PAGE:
Database Normalization and Normal Forms

Database Normalization:

If you are doing database work from some time, you possibly have heard about Normalization before. Normalization is basically a process that is applied on databases to make sure of minimum redundancy (1. No duplicate data) and more consistency (2. Correctness of Data) of the data stored in the database.

Normalization is applied and measured by normalization levels. Normalization levels (Normal forms) are defined by Database experts. It means a database can be told in any one of normal form if it satisfies all the required criteria defined by that normal form.

Normalization, if applied correctly, can drastically improve the database performance. It reduces space used by data in the databases and it also helps in reducing update conflicts because of data redundancy.

Normal Forms:

Normal forms are basically normalization levels, used to measure the redundancy and consistency level of the databases. The higher the normal form means less data redundancy and more data consistency or more correctness of data. Normalization starts with 1NF (First Normal Form) and go further with 2NF (Second Normal Form), 3NF (Third Normal Form), BCNF (Boyce-Codd Normal Form or 3.5NF), 4NF (Forth Normal Form), 5NF and higher. 5NF and higher normal forms are rare seen and sometimes not practically possible, so we will not cover these normal forms in this post.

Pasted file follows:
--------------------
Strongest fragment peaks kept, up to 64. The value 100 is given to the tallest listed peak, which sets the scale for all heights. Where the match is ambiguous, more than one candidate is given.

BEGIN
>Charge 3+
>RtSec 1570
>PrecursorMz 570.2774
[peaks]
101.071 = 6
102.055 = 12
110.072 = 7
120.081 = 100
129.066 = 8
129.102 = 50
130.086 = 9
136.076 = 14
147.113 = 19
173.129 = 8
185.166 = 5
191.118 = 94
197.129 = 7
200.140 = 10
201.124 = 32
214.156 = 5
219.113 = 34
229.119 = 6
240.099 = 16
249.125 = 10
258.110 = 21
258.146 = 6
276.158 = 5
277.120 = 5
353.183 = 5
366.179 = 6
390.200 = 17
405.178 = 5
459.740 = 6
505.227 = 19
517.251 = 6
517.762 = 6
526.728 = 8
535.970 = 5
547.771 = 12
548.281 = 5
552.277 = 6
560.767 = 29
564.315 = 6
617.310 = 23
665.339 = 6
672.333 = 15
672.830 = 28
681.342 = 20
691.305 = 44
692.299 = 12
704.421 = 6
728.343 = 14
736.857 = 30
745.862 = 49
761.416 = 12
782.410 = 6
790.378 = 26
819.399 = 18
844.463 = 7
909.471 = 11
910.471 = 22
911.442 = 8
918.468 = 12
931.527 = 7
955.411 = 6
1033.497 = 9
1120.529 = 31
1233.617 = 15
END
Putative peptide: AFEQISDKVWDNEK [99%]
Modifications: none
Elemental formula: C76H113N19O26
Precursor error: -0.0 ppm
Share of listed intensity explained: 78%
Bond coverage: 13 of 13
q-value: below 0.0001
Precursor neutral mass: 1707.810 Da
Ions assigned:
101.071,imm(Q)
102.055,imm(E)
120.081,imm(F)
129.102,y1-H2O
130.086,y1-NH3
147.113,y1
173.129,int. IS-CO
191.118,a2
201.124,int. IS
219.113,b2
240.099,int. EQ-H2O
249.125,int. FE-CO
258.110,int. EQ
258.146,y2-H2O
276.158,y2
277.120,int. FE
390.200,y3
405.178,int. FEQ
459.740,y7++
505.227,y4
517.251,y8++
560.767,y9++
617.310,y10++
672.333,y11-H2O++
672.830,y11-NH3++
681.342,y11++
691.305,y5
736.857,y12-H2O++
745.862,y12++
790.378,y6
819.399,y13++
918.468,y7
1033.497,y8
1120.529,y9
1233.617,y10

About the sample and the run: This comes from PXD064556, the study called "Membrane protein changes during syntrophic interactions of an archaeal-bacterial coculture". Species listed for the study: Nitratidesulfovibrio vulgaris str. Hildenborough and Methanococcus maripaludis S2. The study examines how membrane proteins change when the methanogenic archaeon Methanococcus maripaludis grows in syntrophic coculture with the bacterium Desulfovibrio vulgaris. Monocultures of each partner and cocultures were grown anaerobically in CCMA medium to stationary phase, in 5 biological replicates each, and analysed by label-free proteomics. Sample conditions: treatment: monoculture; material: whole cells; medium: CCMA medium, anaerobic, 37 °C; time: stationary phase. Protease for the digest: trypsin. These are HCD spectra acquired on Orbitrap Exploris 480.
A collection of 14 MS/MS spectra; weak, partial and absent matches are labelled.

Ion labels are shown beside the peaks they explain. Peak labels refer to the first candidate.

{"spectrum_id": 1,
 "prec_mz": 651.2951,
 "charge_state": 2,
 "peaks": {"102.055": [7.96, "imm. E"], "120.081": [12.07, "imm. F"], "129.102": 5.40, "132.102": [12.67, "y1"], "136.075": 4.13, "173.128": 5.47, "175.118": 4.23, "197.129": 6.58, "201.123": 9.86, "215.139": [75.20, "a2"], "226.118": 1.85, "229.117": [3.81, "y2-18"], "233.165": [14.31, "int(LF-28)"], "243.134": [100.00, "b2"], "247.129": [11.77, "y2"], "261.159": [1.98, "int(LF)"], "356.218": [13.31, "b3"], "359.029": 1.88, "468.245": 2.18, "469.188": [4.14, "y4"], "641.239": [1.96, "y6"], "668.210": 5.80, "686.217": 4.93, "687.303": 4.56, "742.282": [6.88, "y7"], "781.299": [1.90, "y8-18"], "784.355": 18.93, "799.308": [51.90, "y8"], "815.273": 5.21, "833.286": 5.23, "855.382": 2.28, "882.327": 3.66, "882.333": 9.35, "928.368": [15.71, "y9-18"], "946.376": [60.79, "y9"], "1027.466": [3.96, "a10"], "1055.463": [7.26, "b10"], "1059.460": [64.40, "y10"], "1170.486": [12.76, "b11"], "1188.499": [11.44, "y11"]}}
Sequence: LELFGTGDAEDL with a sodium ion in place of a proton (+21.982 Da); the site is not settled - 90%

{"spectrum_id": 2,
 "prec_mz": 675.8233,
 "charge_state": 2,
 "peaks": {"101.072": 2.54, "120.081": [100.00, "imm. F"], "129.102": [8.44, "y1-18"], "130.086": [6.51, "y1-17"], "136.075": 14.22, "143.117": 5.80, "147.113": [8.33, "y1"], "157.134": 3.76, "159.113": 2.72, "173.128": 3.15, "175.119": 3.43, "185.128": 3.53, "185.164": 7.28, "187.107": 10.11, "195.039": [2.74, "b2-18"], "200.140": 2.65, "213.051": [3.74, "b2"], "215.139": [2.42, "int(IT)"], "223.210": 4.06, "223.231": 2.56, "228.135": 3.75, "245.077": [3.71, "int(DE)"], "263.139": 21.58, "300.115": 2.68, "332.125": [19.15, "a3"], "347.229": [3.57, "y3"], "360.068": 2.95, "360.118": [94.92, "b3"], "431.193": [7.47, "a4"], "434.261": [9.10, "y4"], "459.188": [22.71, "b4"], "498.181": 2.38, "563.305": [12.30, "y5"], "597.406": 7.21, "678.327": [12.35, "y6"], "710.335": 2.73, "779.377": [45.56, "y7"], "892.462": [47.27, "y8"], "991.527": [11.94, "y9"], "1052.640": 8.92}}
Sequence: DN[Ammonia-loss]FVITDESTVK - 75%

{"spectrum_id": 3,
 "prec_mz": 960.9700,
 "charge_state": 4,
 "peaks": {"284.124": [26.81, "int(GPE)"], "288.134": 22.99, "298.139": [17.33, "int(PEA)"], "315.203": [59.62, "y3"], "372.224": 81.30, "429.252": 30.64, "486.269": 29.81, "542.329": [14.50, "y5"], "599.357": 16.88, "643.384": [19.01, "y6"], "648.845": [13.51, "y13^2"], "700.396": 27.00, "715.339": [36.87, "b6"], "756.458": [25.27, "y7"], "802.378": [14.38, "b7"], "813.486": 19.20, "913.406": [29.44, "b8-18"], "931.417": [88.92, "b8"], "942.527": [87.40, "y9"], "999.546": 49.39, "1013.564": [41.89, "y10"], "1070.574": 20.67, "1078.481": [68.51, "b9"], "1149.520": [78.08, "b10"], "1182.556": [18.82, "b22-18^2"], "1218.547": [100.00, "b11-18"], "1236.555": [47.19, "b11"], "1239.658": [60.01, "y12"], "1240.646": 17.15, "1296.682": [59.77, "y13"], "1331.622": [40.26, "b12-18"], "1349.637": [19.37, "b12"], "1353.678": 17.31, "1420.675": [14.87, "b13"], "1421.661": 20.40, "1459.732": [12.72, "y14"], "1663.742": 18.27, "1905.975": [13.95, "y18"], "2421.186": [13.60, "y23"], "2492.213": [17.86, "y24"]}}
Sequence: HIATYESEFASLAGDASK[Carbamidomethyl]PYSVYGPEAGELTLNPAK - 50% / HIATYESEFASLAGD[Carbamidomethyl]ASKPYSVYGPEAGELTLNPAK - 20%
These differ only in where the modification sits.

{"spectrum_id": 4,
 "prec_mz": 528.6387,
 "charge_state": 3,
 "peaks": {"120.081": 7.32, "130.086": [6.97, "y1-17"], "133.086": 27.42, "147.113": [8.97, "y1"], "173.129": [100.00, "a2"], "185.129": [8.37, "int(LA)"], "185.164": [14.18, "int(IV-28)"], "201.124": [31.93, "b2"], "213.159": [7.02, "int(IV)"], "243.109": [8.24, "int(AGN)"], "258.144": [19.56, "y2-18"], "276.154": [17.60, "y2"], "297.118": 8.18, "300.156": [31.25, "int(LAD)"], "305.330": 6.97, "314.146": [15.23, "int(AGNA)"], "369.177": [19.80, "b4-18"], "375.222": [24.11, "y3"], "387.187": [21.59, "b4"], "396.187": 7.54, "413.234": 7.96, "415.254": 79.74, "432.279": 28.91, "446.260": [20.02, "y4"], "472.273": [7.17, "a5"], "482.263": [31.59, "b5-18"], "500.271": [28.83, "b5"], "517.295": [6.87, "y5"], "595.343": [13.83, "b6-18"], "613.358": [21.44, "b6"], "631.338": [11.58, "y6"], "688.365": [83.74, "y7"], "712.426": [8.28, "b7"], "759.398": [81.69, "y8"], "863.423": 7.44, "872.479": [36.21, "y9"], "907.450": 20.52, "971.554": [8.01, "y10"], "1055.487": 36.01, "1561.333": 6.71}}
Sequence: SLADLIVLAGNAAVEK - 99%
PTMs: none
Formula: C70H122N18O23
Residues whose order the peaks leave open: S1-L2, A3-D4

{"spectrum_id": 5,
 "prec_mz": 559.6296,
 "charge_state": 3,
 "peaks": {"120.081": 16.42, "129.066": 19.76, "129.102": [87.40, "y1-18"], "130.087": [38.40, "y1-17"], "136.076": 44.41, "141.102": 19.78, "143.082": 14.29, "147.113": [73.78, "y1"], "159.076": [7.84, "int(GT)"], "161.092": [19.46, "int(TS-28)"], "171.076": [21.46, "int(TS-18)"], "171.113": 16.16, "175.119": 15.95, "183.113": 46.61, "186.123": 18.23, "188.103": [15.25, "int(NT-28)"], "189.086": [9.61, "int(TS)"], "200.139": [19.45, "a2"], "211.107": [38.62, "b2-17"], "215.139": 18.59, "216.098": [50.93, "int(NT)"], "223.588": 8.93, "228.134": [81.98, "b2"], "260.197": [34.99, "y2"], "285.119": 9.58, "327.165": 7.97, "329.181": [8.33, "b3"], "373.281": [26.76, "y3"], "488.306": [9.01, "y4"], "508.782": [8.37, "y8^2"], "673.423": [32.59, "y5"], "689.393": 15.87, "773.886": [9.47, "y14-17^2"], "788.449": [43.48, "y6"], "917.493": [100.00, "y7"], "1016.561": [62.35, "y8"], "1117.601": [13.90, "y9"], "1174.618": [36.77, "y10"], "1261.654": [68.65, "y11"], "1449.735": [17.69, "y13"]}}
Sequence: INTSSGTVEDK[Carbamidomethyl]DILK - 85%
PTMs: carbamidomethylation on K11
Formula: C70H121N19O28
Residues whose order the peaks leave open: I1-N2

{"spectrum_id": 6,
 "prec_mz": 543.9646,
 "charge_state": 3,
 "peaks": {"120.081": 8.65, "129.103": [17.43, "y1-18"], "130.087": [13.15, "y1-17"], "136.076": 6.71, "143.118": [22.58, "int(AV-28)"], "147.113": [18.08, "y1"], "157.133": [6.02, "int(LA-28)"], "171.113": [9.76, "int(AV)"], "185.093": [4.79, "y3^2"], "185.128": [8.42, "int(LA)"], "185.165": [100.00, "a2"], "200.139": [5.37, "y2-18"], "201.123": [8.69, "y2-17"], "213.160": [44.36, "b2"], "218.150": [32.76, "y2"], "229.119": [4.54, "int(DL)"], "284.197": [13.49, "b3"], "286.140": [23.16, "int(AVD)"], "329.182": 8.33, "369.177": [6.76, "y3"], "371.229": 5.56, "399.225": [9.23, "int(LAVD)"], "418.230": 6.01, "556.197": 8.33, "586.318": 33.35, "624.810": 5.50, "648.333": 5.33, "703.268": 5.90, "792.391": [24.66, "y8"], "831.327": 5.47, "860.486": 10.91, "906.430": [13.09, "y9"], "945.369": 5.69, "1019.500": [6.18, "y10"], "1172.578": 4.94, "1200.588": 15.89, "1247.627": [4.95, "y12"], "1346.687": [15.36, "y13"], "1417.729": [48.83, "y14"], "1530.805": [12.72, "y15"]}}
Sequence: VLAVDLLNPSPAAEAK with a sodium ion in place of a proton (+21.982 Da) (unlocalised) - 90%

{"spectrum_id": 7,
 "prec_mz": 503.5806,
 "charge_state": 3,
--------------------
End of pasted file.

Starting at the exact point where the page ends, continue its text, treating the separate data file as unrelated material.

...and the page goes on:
Normal forms are cumulative in nature; it means that, to be in particular normal form, database has to fulfill all the required criteria of all the lower normal forms. For example to be in 3NF database has to satisfy all the criteria of 2NF and 1NF.

To explain normal form we will normalize below Student table. This table has student data like his teachers, classes and class-rooms details. Rooms are assigned to Teachers on the class basis. For Example, Teacher Richard is assigned room Number 21 for class A, B and C.

Student Name

Student Address

Teacher Name

Room Number

Class1

Class2

Class3

John

Addr-A

Richard

21

A

B

D

David

Addr-B

Fillip

32

E

F

C

David

Addr-B

George

25

H

I

J

Fig.-1: Student Table